Earlier this week, we wrote that only about 20 percent of medical malpractice lawsuits result in a payment to the patient. This can take the form of a jury award or a settlement out of court. Unfortunately, some types of medical malpractice are difficult to prove.
In any given year, an average of 7.4 percent of doctors will face medical malpractice lawsuits. Last week, we wrote that nearly every doctor will face at least one medical malpractice lawsuit at some point in their career.
Earlier this week, we wrote that an Ohio Court of Appeals recently decided a case which clarifies the state's "apology statute" for doctors. The court ruled that if a doctor apologizes to a patient or their relatives after a negative medical outcome, that apology can be used as evidence in a later medical malpractice lawsuit if the apology also contained an acknowledgement of fault.
For some people, saying "I'm sorry" is one of the hardest phrases to utter. This is especially difficult for doctors. Not only is it difficult for highly-skilled professionals to swallow their pride, but an apology after a negative medical outcome could become evidence in a medical malpractice lawsuit.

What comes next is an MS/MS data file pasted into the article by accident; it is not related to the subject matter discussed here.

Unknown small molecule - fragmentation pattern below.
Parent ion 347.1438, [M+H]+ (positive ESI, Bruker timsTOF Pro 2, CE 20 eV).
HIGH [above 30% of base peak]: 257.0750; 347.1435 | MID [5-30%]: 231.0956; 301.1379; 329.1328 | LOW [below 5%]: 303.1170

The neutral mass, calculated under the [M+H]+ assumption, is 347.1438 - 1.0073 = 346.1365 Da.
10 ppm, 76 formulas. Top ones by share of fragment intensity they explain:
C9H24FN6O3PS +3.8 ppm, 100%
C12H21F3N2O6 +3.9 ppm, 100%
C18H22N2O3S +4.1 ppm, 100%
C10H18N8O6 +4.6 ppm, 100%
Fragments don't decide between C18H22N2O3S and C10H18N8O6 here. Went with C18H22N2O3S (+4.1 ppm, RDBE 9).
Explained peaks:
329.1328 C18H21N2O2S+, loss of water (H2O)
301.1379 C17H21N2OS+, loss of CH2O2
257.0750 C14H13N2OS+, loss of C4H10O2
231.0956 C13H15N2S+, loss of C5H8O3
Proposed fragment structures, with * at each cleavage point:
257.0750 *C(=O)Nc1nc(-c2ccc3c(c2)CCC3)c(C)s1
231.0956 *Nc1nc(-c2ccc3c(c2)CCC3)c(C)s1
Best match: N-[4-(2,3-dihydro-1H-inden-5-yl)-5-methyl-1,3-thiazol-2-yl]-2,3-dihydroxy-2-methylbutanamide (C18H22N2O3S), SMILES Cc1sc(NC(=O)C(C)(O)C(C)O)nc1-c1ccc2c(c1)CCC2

When we go to the doctors' office, we don't really know too much about the doctors there. We may know where they went to school or where they did their residency, but we don't know if they have ever been convicted of any crimes. More importantly, we don't know their history with medical malpractice. Wouldn't you want to know if your doctor has messed up the exact procedure you are going in for and been sued for it?
We have written that patients coming out of hospitals can sometimes suffer injuries and illnesses they didn't have going in. Improper and unnecessary tests and treatments can cause injuries and even wrongful death.
We often write that education, research and inquiry are the best tools that patients have to protect themselves. While we trust doctors to know a lot of information, the best way to prevent medical malpractice is to be an active part of your own care.
Last week, we began a discussion about an alarming report from the World Health Organization (WHO). The report says that individuals in any country are more likely to suffer medical negligence or wrongful death in a hospital than they are to die in a plane crash.